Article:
That’s Not A Piggy Bank!

This week’s guest columnist is Dr. Christopher Clark, a Family Practice resident at the University Hospital and Clinics here in Lafayette.

The saying “Find a penny, pick it up; all day long you’ll have good luck” doesn’t always apply, especially for one 5 year-old girl in the Pediatric Emergency Department. She was playing with some coins, inspecting them closely, even putting them in her mouth to taste them.  Then one hard swallow, and she felt something wrong, besides being “short changed.”  Uh-oh!

Kids put foreign objects (as we call them) in any place they can- ears, noses, and mouths. Infants and toddlers particularly like to explore with their mouths, being the most sensitive part of their bodies. And sometimes, they swallow stuff.  Luckily, about 80% of foreign objects pass through the gastrointestinal system without difficulty.  The one place they get can stuck is the esophagus, that tube that brings food from your mouth to your stomach.  When this happens, kids have to go to surgery to have the object removed.

Parents usually know when something gets stuck.  School-age kids can report the feeling of the coin lodged in the esophagus.  Parents usually witness the ingestion in infants, but occasionally toddlers aren’t in the room when they swallow something. Even then, a sudden onset of coughing, gagging, and crying alerts parents to what’s happened.  However, twice in the past year in our ER, we’ve seen babies with weeks of coughing and vomiting, and order a chest x-ray to look for pneumonia.  Surprise, what’s that coin doing in there!?

Coins are the most commonly swallowed objects in children.  However, anything they can get down, they will- pen caps, wedding rings, Legos.  Again, most of these pass without difficulty.  In a few days they’ll come out the other end.  However, some things that get stuck are an emergency.  The most common of these is disc or button batteries.  If these stop in the esophagus, mucus moistens them, setting up a current between the + and – sides, and they get hot. If left long enough, they’ll burn through the esophagus, letting contamination into the neck and chest cavities, in turn causing life- threatening infection. The same goes for sharp objects like needles and pins.

When I was 11 years-old, I remember playing with 12 game tokens from the arcade at a local pizza joint.  My 4 year-old sister watched as I counted them over and over.  Something distracted me and as my sister walked away, I now counted 11.  “Mom, someone took my coin!” I shouted.  She answered, “You just counted wrong!”  Then my sister began coughing and drooling.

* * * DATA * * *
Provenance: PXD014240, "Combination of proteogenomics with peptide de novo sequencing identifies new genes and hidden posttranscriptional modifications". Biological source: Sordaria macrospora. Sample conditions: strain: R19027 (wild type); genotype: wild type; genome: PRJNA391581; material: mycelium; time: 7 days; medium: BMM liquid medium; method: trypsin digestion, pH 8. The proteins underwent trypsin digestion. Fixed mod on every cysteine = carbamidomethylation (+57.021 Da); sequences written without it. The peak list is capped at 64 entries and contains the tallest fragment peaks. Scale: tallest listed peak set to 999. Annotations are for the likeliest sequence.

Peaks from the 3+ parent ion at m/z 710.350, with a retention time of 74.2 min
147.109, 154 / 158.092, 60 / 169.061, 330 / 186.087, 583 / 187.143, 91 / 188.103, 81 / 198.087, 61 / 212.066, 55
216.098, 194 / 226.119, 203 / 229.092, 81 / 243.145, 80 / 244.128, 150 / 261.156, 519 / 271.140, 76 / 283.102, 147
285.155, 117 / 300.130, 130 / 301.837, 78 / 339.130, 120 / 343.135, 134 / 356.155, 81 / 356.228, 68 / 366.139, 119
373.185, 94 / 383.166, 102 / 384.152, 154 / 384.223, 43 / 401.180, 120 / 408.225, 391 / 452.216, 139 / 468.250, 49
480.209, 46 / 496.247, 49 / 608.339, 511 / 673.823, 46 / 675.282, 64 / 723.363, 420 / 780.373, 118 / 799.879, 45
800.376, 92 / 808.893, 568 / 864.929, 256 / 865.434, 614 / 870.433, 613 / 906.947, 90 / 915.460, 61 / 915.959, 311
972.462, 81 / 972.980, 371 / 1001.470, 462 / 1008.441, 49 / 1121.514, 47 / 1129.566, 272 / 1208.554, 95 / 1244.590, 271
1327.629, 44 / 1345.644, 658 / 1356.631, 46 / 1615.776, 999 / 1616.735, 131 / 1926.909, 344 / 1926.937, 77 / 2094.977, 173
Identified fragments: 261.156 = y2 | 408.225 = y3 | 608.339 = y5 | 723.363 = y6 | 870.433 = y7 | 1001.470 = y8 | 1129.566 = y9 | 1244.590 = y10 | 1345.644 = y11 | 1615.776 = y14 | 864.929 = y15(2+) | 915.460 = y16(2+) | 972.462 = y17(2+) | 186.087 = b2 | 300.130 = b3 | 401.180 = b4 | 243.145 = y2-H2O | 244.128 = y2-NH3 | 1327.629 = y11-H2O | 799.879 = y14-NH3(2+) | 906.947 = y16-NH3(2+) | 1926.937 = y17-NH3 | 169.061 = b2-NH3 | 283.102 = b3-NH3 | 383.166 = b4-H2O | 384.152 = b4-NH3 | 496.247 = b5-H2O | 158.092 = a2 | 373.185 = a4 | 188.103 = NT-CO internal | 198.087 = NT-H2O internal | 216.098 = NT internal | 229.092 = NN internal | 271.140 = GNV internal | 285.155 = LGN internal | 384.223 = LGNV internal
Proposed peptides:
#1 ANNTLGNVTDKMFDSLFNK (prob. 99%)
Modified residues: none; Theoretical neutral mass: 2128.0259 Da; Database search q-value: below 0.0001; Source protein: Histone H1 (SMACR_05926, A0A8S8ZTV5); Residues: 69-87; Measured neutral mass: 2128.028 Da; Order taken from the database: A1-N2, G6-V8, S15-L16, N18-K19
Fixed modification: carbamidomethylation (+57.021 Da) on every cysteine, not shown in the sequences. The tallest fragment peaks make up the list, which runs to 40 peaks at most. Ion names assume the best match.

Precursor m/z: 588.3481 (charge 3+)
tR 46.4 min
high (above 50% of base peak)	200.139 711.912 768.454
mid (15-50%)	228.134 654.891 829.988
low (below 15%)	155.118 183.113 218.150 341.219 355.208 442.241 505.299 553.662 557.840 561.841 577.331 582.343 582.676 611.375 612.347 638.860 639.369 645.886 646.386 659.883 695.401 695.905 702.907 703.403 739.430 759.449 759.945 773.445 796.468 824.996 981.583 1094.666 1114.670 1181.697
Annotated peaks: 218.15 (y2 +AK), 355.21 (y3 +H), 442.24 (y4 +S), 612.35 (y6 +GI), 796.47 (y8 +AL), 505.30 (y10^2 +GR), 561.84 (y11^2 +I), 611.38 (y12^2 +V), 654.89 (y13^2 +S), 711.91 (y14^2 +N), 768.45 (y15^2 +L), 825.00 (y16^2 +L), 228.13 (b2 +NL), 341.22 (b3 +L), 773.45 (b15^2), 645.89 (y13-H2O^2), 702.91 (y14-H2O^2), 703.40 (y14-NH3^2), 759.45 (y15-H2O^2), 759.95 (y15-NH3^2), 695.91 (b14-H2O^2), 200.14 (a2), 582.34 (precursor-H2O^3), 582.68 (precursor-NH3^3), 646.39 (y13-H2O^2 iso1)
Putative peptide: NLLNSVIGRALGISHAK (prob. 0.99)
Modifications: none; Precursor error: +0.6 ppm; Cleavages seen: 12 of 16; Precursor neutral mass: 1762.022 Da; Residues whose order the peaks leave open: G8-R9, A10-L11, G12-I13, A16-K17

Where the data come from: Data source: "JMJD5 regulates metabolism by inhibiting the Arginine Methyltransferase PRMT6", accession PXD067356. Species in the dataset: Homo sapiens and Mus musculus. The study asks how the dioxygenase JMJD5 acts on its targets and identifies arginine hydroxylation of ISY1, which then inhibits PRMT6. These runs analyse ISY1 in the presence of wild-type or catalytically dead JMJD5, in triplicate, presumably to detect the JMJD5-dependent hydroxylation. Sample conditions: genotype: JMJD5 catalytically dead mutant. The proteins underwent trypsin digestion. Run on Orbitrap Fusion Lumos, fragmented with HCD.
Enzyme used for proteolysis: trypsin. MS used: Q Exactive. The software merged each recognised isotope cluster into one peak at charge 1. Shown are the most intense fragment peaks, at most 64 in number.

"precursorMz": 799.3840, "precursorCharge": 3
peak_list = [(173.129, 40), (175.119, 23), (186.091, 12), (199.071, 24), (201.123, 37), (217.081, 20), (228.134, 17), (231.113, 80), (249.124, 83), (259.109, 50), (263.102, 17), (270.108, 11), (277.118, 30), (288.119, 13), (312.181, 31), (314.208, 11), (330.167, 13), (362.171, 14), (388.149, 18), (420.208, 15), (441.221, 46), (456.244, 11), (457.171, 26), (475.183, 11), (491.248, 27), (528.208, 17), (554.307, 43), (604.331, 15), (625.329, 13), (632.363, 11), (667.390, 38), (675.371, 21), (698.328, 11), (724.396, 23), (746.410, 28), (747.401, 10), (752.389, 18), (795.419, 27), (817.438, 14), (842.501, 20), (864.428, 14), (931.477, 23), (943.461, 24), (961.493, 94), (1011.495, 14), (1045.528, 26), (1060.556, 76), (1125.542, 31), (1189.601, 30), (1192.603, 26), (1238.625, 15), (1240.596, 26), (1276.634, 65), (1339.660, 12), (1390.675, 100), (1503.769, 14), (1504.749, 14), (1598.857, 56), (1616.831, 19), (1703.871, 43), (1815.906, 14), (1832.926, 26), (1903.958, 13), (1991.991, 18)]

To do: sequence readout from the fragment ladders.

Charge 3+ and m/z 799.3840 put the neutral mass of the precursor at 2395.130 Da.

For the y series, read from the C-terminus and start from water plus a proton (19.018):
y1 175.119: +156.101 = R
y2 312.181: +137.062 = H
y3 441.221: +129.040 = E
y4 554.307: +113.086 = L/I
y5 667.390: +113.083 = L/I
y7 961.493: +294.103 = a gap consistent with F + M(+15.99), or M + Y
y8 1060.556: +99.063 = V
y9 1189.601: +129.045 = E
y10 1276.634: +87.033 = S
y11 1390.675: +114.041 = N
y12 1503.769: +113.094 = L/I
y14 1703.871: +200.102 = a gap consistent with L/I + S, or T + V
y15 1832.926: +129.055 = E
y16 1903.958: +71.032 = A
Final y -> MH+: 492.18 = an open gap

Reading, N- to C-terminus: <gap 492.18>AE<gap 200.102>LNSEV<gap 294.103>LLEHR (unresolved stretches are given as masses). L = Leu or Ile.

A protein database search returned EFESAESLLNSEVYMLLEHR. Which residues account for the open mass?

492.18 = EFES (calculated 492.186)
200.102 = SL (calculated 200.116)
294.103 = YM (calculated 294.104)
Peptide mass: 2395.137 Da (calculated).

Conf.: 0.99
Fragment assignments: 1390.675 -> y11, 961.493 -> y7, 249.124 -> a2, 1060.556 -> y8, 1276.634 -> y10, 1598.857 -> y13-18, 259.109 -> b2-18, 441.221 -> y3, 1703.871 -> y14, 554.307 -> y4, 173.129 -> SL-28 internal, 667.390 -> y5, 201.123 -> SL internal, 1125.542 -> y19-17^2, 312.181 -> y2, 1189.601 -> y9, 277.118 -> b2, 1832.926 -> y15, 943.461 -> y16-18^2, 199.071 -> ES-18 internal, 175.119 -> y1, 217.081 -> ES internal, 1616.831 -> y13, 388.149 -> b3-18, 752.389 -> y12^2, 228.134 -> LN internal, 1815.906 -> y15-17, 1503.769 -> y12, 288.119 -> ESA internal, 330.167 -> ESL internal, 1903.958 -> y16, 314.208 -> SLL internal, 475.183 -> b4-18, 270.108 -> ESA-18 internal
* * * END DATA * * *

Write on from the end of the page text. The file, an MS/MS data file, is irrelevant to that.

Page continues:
Like we said above, we don’t always see when a kid ingests a foreign object.  Often though, we get clues like coughing and gagging after something goes missing.  In the Emergency Department, we first do an x-ray.  Most things that get stuck in the esophagus are metallic, like coins or batteries, easily seen by x-ray.. However, x-rays don’t always show softer materials like plastic toys or fish bones. If we suspect those, CT scans are necessary.

Also as we discussed above, most objects pass the esophagus.  They’ll come out the other end in a few days.  Whether you want to confirm it’s passed by “inspection,” that’s up to you. If you don’t see it in your child’s effluence, a repeat x-ray can confirm it’s gone. However, if the thing’s stuck in the esophagus, it needs to be removed.  The child is taken to the OR and a scope is passed down the throat. The object is visualized,  grasped with calipers, and pulled out.  Swallowed objects that need to come out right away- batteries and magnets.  These can cause internal injuries, and even if the child looks okay, need immediate evaluation in the ER.

The best treatment of swallowed objects, of course, is prevention. Infants and toddlers should always be seated when eating.  When they eat while walking, they can stumble and choke on incompletely chewed food.  Houses should also be toddler-proofed for choking hazards.  This means crawling around the entire floor plan on hands and knees, seeing everything at their eye level.  Go anywhere they can go- under beds, into closets, behind doors. You need to do this periodically, not just once, since everyone occasionally drops stuff.  Finally, take a CPR class.  Practicing the Heimlich maneuver with a CPR mannequin makes it a lot easier to do if your child starts choking.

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